As if this weren’t enough, Asian Americans were also critical for delivering the popular vote to President Obama — which politicos understand the president needed to win to make the argument for a political mandate going into his second term. As most of us watching the returns last night were aware, the popular vote was a nail-biter, appearing to favour Romney for hours after the polls closed on the East Coast. But, as California polls closed and votes were tallied, we saw a steady uptick in the popular vote for Obama, culminating in a majority just as Romney delivered his 5 minute concession speech. We can, from this, pretty safely assume that the West Coast was key for the Obama campaign in winning the popular vote; and particularly in states like California where Asian Americans are 13.6% of the population and where 12% (or 1.1 million) of the state’s voters last night. MSNBC reports that a whopping 77% of California’s Asian American voters backed the president, so in California alone, 850,000 Asian American voters contributed to the president’s victory in the popular vote.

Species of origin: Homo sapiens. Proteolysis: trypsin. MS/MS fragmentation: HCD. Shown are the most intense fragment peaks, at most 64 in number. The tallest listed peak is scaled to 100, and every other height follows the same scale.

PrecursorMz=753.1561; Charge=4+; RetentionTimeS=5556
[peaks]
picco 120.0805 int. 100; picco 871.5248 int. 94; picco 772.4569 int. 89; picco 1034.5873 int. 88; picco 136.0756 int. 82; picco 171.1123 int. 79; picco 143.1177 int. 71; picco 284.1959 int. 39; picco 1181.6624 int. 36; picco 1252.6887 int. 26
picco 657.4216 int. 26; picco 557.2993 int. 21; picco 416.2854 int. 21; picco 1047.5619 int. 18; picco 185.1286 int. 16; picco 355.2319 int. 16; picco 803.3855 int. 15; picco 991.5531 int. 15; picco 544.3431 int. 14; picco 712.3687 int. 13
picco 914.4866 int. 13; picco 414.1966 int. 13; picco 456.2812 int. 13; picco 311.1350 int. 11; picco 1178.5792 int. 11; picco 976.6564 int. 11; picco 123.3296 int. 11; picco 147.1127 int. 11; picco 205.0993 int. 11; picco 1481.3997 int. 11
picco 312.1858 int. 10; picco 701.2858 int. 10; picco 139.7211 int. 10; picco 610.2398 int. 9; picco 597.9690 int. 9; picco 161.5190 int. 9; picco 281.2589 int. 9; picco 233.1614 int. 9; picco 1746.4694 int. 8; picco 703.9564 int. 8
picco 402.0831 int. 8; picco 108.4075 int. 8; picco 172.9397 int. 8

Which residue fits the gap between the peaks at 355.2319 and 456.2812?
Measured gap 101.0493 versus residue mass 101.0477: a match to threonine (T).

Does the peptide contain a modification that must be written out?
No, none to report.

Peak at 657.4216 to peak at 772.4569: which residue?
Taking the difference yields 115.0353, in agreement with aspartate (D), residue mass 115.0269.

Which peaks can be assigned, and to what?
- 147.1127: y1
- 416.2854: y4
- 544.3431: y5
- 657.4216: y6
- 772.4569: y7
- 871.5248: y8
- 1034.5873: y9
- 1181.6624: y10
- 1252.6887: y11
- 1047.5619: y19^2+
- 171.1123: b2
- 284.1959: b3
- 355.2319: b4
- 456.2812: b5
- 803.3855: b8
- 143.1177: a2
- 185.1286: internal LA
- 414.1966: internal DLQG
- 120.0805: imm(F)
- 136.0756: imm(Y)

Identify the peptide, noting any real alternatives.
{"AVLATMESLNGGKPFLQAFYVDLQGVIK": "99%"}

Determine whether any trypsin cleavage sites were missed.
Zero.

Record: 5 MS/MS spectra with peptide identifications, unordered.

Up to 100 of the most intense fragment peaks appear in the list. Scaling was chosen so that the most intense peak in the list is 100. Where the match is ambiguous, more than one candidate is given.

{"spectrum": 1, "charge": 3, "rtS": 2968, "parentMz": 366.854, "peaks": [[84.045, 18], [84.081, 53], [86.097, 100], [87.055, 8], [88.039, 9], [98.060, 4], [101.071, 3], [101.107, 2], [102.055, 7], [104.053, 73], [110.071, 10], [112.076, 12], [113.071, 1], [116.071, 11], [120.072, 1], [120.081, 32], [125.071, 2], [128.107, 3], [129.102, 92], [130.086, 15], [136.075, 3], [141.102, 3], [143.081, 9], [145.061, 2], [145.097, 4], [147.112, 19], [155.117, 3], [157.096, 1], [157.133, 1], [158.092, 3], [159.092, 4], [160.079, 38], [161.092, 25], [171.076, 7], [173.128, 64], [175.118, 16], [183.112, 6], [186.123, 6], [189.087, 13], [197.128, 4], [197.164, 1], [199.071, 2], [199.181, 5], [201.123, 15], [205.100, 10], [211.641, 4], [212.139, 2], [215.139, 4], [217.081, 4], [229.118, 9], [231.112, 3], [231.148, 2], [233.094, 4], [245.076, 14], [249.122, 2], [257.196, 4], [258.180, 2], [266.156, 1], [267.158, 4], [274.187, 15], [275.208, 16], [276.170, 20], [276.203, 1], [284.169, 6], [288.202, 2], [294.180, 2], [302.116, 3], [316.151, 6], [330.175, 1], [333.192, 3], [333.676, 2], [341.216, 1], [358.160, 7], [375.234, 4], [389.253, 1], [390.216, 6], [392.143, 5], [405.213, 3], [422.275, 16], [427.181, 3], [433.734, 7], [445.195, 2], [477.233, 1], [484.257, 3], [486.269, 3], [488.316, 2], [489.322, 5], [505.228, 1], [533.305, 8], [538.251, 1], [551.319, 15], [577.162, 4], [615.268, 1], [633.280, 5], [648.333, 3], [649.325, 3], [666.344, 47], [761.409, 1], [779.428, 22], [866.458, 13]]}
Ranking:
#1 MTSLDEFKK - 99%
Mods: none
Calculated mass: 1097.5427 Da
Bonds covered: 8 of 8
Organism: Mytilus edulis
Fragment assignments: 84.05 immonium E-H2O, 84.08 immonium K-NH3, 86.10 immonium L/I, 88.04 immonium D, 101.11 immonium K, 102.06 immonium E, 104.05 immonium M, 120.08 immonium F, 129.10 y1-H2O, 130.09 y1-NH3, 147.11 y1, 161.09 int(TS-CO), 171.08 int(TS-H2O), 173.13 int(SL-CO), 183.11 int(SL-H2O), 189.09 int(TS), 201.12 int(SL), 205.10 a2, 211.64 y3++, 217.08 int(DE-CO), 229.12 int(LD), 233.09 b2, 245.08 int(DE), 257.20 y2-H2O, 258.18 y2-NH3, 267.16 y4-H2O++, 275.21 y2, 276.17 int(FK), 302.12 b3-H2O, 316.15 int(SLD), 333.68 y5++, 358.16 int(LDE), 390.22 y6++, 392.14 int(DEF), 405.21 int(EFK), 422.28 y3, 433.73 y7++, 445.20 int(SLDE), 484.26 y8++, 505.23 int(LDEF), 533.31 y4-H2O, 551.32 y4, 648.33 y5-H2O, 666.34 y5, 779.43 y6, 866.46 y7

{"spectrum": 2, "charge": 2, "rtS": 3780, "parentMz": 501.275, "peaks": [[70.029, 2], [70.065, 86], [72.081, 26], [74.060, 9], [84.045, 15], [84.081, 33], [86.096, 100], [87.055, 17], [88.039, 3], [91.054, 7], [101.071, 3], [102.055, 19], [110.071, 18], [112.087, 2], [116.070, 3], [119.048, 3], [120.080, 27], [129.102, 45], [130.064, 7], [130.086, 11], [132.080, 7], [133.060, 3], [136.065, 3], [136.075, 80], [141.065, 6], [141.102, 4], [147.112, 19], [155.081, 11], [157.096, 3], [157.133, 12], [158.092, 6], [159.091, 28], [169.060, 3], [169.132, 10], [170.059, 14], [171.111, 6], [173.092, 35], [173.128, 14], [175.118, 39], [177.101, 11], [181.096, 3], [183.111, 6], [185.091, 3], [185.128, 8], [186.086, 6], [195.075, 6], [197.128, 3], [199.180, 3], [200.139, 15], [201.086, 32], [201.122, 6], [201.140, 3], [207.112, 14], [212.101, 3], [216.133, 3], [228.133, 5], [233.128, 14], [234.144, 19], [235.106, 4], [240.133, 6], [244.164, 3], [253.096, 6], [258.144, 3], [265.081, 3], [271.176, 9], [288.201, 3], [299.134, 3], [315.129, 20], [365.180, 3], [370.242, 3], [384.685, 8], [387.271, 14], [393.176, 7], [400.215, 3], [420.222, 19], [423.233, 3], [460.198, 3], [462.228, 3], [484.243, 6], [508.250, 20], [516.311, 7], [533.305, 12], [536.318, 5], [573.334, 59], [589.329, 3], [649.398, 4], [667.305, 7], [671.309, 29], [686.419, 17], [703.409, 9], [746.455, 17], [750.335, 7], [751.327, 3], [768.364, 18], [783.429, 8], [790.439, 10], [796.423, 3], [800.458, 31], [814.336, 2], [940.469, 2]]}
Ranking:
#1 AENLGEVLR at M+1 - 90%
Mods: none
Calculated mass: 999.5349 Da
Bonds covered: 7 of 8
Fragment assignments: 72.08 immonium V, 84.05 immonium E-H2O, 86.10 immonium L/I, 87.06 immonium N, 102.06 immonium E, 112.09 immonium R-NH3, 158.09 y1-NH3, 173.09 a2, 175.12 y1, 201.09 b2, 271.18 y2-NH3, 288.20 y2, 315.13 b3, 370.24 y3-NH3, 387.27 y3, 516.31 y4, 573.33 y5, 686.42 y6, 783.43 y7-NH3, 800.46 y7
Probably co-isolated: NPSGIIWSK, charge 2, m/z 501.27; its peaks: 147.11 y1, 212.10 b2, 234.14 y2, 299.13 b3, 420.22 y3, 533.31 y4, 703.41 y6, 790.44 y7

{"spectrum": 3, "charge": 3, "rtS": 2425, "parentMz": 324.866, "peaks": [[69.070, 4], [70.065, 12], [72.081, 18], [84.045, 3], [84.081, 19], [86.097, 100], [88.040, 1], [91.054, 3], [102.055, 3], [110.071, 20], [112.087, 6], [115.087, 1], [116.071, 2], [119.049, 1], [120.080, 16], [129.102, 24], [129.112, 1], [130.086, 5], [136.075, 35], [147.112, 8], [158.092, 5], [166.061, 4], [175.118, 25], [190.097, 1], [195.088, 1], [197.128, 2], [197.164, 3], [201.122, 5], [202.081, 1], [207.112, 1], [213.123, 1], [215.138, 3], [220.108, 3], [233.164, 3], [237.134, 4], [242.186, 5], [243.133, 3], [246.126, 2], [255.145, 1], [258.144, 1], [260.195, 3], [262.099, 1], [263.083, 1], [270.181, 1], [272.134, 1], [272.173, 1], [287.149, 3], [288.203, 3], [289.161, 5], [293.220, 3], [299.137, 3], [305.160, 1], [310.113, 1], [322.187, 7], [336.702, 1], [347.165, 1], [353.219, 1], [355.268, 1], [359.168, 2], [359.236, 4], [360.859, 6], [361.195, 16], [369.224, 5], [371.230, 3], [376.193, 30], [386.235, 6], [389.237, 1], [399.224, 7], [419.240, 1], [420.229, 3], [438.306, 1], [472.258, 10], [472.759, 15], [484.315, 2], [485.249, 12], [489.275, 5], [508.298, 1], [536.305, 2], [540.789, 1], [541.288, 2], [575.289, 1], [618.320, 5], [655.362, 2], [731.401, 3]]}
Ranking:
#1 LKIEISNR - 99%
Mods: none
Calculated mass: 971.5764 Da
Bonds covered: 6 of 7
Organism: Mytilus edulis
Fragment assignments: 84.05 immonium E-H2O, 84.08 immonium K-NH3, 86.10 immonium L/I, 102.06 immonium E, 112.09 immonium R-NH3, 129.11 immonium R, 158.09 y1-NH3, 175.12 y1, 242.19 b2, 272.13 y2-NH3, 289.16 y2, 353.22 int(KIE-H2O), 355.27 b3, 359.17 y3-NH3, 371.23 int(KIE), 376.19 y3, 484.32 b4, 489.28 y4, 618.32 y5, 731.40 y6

When we consider the entire country, the math solidifies this argument. Nationally, about 118 million voters cast their ballots in the 2012 election. At last count, the president is winning the popular vote by 2.7 million votes, or just about 1 percentage point. CNN exit polls estimate that 3% — or 3.54 million — Asian American voters voted this year, and that in aggregate 73% of us backed President Obama. That’s 2.6 million Asian American votes cast for President Obama — which is just about the margin of victory between President Obama and Governor Romney in the popular vote right now (with 99% of votes tallied).